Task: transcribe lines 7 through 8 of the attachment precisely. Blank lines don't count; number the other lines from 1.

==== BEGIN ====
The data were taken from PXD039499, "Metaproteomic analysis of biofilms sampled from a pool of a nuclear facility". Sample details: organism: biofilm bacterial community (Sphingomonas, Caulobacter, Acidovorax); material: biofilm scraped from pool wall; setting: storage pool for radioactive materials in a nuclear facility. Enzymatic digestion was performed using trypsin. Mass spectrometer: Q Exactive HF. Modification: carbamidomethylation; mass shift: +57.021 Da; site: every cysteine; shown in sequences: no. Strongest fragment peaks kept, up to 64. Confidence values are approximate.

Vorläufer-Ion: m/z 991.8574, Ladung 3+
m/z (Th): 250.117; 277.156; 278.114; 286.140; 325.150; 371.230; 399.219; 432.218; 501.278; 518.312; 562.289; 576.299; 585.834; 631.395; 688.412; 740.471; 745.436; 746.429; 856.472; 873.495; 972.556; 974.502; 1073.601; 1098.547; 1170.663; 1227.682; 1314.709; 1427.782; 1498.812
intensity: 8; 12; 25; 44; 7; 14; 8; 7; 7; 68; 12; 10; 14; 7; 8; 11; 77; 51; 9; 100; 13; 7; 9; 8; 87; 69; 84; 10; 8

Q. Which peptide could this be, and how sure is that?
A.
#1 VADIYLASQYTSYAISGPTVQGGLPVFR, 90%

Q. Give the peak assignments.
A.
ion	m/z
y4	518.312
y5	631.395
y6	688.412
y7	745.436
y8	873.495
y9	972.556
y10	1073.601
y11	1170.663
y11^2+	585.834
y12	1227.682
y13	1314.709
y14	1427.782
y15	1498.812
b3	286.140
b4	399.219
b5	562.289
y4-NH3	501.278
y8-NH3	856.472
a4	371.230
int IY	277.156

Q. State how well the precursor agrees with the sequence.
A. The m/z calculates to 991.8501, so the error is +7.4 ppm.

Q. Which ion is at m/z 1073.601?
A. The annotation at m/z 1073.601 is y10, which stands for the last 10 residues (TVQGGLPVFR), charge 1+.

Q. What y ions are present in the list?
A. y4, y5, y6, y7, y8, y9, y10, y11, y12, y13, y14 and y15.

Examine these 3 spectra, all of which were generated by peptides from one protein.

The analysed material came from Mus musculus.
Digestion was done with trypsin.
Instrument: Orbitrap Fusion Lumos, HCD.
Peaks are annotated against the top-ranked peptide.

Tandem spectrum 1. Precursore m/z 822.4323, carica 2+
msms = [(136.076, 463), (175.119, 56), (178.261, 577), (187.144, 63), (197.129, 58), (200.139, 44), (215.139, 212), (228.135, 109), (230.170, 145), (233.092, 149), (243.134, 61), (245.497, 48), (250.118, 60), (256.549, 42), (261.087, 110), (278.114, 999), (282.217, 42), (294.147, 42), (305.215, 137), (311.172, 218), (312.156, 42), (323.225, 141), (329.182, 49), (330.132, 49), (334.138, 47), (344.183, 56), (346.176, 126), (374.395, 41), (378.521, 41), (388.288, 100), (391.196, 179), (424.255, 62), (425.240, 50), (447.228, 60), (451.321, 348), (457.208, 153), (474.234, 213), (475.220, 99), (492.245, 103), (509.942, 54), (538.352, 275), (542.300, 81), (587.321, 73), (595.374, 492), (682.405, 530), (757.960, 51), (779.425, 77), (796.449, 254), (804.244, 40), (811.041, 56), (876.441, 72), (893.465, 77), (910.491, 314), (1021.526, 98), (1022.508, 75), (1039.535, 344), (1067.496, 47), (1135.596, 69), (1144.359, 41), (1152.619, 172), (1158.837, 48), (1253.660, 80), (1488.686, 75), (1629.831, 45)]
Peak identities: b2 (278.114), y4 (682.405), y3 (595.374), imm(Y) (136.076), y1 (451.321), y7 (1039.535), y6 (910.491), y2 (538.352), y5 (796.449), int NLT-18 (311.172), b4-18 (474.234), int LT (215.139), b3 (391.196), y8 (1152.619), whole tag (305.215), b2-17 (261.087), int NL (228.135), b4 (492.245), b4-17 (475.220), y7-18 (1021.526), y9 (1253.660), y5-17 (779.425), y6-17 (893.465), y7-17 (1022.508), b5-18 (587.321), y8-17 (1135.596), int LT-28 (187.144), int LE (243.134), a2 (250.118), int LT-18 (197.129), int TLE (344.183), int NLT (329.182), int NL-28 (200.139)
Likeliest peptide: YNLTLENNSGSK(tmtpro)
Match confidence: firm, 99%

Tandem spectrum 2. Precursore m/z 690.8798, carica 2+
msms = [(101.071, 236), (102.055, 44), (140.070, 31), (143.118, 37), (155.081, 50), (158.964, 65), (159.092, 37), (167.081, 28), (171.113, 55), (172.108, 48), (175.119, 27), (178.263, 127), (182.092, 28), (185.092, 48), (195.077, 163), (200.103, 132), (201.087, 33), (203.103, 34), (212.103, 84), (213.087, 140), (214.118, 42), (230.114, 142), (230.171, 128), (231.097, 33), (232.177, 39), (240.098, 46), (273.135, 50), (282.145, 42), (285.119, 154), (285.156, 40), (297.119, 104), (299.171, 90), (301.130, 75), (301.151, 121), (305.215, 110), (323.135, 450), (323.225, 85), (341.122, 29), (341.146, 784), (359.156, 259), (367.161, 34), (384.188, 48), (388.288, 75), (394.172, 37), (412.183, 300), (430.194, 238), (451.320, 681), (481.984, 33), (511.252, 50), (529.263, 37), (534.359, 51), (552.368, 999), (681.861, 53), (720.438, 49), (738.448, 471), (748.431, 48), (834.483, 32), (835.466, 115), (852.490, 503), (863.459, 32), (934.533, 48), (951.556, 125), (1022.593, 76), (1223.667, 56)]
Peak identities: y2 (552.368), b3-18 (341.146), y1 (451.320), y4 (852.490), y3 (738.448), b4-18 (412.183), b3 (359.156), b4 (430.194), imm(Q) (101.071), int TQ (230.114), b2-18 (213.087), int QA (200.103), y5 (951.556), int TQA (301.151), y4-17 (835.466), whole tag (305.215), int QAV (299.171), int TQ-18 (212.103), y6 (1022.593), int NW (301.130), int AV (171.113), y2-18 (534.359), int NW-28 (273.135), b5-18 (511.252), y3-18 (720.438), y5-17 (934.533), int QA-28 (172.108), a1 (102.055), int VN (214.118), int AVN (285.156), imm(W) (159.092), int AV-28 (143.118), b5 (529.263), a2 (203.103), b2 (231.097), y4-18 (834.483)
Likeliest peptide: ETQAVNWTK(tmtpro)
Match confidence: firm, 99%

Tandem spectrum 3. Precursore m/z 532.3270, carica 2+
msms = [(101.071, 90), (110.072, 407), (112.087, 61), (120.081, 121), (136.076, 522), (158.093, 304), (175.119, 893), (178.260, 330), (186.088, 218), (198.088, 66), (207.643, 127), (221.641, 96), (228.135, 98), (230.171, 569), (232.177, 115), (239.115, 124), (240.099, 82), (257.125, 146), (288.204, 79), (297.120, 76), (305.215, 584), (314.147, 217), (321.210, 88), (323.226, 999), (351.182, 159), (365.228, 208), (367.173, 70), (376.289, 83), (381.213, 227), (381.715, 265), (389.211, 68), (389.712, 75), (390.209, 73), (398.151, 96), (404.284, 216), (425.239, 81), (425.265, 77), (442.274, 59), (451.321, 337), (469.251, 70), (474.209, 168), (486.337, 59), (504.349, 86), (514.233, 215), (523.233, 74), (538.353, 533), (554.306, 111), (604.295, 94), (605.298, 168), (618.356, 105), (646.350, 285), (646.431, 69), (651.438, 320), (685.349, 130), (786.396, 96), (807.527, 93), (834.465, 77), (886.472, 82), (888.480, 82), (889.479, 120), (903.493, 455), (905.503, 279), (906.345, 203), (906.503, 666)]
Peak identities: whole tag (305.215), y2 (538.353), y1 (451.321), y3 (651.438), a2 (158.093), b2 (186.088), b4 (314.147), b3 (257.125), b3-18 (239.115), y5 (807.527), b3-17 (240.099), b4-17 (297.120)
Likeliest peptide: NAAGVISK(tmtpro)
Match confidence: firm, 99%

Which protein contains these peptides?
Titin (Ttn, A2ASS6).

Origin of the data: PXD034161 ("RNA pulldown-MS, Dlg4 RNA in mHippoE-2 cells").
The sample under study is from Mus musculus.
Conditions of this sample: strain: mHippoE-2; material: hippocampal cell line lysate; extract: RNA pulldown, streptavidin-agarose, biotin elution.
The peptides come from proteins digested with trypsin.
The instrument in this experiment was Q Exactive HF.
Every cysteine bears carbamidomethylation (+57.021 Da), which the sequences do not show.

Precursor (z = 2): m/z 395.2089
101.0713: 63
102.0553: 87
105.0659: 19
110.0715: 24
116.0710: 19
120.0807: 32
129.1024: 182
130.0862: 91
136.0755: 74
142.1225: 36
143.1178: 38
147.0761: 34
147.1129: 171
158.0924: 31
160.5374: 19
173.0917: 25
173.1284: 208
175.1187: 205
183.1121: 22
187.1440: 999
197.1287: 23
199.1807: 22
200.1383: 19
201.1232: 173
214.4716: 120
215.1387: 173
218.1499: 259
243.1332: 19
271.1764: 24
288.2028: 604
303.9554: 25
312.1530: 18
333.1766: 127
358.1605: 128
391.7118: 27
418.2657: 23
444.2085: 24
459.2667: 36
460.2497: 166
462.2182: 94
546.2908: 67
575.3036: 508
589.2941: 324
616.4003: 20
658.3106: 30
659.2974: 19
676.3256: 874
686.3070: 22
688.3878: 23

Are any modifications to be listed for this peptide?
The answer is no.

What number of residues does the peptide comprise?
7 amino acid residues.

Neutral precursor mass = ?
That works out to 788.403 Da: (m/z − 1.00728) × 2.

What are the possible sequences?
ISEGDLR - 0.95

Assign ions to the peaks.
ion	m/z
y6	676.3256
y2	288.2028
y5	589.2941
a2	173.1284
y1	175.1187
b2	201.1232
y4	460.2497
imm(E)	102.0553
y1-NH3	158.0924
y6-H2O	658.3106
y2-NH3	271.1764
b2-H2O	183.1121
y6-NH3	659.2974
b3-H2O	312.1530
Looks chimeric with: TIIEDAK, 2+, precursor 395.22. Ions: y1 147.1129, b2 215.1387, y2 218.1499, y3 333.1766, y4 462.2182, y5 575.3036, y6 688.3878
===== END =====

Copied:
#1 VADIYLASQYTSYAISGPTVQGGLPVFR, 90%

Q. Give the peak assignments.